MAGAZINE NO. 142 [ APRIL 2018 ]
"In a world that is about outcomes, pilgrimage is a place where we give ourselves the opportunity to be open to what bubbles up." - Rev Dr Mel Macarthur
Members may visit our Magazine Library page to download this issue. If you do not have a current membership, please join or renew to access.
INSIDE THIS ISSUE
LETTER TO THE EDITOR
EREMOS COLLEAGUES FAREWELL ROB BRENNAN
VALE ROB BRENNAN by Wayne Hooper
A PARENT’S LEGACY by Rob Brennan
BLESSED ARE THEY THAT MOURN? by Ian Riley
BROADENING HORIZONS: EXTENDING THE PRIVILEGE OF PILGRIMAGE by Anne Deane
PRACTISING THE VOCATION OF AGEING by Neil Millar & Sarah Bachelard
‘LIFE IS A CABARET OLD CHUM – COME TO THE CABARET’ by Scott Cowdell
CONTEMPLATING CONSUMPTION AT CHRISTMAS by Linda Chapman
ROBYN CADWALLADER’S 'THE ANCHORESS' reviewed by Jorie Ryan
A POET IN THE PARISH by Jorie Ryan
THE NEW LOOK FOR EREMOS
Welcome to 2018 and our new look magazine.
Thank you, Linda, for your Letter to the Editor, reminding us that we are an evolving community.
Many of you will be aware by now that Robert (Rob) Brennan, long-time friend of Eremos, died on the 6th January 2018.
He had been holidaying with his muchloved partner Judy and her family on the Clarence river north of Grafton, in a beautiful place called 'The Gorge'. That evening about 6 pm Rob decided to have a swim to cool off. Sadly, he did not return. The following words are taken from an email from the family to Rob’s friends:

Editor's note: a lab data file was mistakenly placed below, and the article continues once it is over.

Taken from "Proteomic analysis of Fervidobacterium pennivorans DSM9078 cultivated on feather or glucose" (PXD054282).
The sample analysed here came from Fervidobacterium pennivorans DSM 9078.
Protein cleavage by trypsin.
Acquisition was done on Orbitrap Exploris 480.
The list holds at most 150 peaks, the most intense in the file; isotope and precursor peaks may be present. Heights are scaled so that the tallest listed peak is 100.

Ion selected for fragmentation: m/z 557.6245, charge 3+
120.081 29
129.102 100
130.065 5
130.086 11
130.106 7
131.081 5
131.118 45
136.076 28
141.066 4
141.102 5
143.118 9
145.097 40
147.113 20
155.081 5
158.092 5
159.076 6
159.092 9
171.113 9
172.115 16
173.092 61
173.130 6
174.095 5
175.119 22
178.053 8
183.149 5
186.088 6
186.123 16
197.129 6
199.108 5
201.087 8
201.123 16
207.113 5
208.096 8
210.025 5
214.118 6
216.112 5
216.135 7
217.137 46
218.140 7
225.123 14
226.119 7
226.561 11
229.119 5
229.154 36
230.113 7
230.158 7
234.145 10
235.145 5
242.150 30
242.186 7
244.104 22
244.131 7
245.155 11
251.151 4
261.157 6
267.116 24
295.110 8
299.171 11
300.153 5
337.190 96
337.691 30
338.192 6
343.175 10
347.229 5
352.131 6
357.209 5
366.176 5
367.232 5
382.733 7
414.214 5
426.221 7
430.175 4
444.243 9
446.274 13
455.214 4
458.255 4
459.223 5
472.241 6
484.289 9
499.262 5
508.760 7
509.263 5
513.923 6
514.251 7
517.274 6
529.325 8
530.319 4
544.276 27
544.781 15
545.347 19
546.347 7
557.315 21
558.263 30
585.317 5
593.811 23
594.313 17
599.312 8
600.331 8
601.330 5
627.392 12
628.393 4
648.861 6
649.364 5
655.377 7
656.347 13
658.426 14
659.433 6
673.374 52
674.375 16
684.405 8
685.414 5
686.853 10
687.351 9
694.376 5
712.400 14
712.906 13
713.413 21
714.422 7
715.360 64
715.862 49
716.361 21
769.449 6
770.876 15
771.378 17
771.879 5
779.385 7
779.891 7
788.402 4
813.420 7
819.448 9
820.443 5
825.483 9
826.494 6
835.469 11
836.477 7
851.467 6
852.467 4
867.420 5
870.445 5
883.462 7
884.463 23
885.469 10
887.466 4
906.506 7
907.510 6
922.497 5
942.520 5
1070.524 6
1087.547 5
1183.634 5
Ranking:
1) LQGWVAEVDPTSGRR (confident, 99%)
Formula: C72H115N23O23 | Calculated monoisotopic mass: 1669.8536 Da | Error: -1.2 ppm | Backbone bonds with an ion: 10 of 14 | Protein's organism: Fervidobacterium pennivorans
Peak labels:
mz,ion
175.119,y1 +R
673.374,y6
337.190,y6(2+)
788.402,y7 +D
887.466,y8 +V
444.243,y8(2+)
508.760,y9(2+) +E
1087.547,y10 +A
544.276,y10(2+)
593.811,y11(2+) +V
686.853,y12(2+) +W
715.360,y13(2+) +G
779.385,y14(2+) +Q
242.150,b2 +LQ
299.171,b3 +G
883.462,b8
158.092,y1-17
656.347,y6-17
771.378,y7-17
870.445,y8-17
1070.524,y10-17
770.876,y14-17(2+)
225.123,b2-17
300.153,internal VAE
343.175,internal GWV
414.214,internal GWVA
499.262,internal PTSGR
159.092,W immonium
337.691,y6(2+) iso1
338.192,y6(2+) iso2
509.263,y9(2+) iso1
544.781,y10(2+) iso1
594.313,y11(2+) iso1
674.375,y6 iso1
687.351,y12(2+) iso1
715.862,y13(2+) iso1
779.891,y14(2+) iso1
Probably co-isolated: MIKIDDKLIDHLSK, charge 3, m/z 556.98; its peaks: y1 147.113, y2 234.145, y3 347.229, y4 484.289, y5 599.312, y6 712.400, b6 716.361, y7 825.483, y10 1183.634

He has finished his life in the bush, at a place which was most precious and meaningful to him – the mighty Clarence River. We believe he left this life gently and although he would not have been keen on all the hullabaloo that surrounded it – we have a sense of peace from the knowledge that the open sky and the gentle waters held him at his end.
I shall miss Rob both as friend and colleague. His meticulous micro-editing went way beyond detection of typos, lapses in grammar, spelling and punctuation.
I have fond memories of some robust discussions not only around capitalisation but ideas raised in the articles.
So, who was Rob Brennan? A biosnap at the end of an article he wrote for the February 2001 issue of EREMOS states: ‘Rob Brennan is a one-time Sydney Anglican who, despite his distance from the institution, clings to his Christian position. He has worked as an actuary, national director of a missionary society, and owner of a computer software company.
The last seven years' work has been interspersed with the welcome diversion of trips to Central Australia’. Rob has been a long-time Eremos member and regular contributor to the magazine. He has also
served on the Eremos Council, first as treasurer, then as chair. There are several tributes to him in this issue. Carolyn Craig-Emilsen and Linda Turton speak of a wise, supportive colleague and friend. Wayne Hooper speaks as a member of the ‘Gang of Five’ – Bruce Wilson, Don Meadows, Colin Alcock, Rob and Wayne – which has been meeting annually ‘to discuss life, death and everything’.
Serendipitously and poignantly, I had an unpublished article by Rob called ‘A Parent’s Legacy’. It hadn’t been published because we had agreed that he would work further on it. Now is the time to publish it.